7061 East Pleasant Valley Road, Independence, Ohio 44131 • (216) 241-2630 / Fax: (216) 241-6516

Membership
Benefits
News and Issues
Departments
Information
Secretary-Treasurer
Merchandise
Communications
FELA
Events
Links
User Info

Chicago warned of cargo hazards

(The following article by Gary Washburn was posted on the Chicago Tribune website on June 28.)

CHICAGO -- An environmental activist told aldermen Monday that a terrorist act on a single rail car carrying chlorine near downtown Chicago could wreck havoc on the city, creating a toxic cloud from which thousands of people could not hide or flee fast enough to escape harm.

Tank cars are not built to withstand an explosive charge, and "we are offering targets to terrorists that are easily accessible," said Fred Millar, who noted that graffiti by vandals illustrates how cars can be reached by people unauthorized to be near them.

Millar, a consultant to Friends of the Earth, urged passage of a measure co-sponsored by Ald. Ed Smith (28th) and Ald. James Balcer (11th) that would force rail cars and trucks carrying dangerous chemicals to bypass a "municipal exclusion zone" stretching 2.2 miles from the Loop.

Failure to reroute would be tantamount to "prepositioning weapons of mass destruction," Millar said.

But Michael Payette of the Union Pacific Railroad, contended at a joint meeting of the City Council's Health and Transportation Committees that reroutes could produce greater dangers because of the increased risk of accidents as trains operate longer distances and on routes not designed to handle the traffic.

"Optimal routes are better in terms of safety, security and efficiency," Payette said.

Millar was a consultant to the Washington, D.C., City Council, which has passed a ban on shipments similar to the one proposed for Chicago. The prohibition is being challenged in federal court and is not enforced.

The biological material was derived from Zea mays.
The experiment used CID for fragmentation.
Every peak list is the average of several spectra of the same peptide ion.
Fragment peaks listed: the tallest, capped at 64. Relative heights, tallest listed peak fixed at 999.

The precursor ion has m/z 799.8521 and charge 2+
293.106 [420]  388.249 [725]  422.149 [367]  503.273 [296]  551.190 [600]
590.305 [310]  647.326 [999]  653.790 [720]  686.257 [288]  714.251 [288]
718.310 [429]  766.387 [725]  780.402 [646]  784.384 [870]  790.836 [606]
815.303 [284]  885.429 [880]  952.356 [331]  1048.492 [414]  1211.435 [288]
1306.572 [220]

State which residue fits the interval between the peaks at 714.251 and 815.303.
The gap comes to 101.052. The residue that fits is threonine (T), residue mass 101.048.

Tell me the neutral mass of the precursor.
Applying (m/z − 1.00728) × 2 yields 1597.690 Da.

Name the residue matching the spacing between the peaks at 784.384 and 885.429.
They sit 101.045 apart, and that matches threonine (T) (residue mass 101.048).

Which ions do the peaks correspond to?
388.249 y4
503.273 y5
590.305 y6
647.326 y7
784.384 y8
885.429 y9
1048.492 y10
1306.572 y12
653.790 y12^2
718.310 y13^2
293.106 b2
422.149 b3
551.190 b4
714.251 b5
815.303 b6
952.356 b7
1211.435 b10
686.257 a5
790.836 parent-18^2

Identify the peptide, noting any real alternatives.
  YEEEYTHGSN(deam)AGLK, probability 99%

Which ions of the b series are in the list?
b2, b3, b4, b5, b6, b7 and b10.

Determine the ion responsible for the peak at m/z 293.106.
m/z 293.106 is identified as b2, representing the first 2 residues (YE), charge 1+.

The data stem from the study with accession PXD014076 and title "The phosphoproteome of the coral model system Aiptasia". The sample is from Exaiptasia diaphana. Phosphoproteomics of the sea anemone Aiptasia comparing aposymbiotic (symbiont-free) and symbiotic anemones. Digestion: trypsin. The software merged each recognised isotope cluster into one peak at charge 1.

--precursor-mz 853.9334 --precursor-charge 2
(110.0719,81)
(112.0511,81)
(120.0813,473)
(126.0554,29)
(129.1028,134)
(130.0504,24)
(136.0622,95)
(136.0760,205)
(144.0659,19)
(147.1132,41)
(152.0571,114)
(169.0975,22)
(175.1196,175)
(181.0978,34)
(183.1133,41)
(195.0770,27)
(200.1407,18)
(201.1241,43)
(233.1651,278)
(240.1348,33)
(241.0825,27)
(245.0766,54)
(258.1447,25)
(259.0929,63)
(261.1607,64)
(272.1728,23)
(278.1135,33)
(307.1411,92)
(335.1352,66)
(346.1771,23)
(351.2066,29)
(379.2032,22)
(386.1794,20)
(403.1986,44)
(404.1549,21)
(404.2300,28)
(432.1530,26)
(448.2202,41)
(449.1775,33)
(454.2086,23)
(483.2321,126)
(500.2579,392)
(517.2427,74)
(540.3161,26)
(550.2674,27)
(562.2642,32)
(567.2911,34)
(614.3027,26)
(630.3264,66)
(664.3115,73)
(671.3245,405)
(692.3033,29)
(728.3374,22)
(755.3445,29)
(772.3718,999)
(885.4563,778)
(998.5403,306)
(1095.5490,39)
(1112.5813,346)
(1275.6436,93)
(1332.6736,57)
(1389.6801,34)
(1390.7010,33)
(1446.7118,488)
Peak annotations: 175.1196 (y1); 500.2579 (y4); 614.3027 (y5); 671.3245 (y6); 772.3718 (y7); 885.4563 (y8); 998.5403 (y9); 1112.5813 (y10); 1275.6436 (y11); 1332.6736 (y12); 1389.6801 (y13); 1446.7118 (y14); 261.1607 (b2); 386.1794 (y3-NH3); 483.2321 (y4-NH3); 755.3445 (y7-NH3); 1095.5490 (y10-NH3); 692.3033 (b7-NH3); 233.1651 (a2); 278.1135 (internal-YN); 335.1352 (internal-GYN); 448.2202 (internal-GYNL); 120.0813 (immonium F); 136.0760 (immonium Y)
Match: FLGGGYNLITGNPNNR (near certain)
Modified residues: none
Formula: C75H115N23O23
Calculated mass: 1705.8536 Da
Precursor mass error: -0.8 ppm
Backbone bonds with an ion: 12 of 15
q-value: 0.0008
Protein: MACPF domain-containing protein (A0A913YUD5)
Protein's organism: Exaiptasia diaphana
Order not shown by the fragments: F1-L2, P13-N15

The Departments of Justice and Homeland Security oppose the Washington ban as does the Department of Transportation, which asserted in a brief filed as part of the case that risk "is minimized by permitting railroads to carry such cargo on routes where time in transit will be minimized." Local bans "shift the risk to others" and "clog the transportation system," the department said.

Smith held the proposal in committee for investigation.

"My concern is that we do everything we possibly can do to make sure we have executed our responsibility," Smith said. If the industry can demonstrate it has taken measures "to protect us and that we are not in imminent danger and that they can secure those cars, then we probably would not go further," he said. If not, Smith said he would push for a vote on the measure.

Tuesday, June 28, 2005

Like us on Facebook at
Facebook.com/BLETNational

Sign up for BLET News Flash Alerts

© 1997-2019 Brotherhood of Locomotive Engineers and Trainmen

 


Decertification Helpline
(216) 694-0240

Sign up for BLET
News Flash Alerts

DAILY HEADLINES

Kansas City Southern reports Q3 2019 results
AAR: Rail traffic down again for week ending October 12, 2019
U.S. rail volumes still falling
UP sees workforce down by about 4,200 employees this year
Trade war hurts UPís profit; Railroad plans to cut more jobs, reduce spending
UP Q3 coal transportation volumes fall 17% on year
Tentative UAW-GM deal calls for raises, ratification bonus, Lordstown closure, pathway for temps
Amtrakís disappearing dining cars
Illini and Saluki Amtrak routes among worst-performing in U.S., report says
Virginia is planning an east-west passenger rail route connecting Blue Ridge Mountains to the beach
RRB Q&A: Railroad Retirement annuities and pensions from work not covered by Railroad Retirement or Social Security
Get the latest labor news from the Teamsters

More Headlines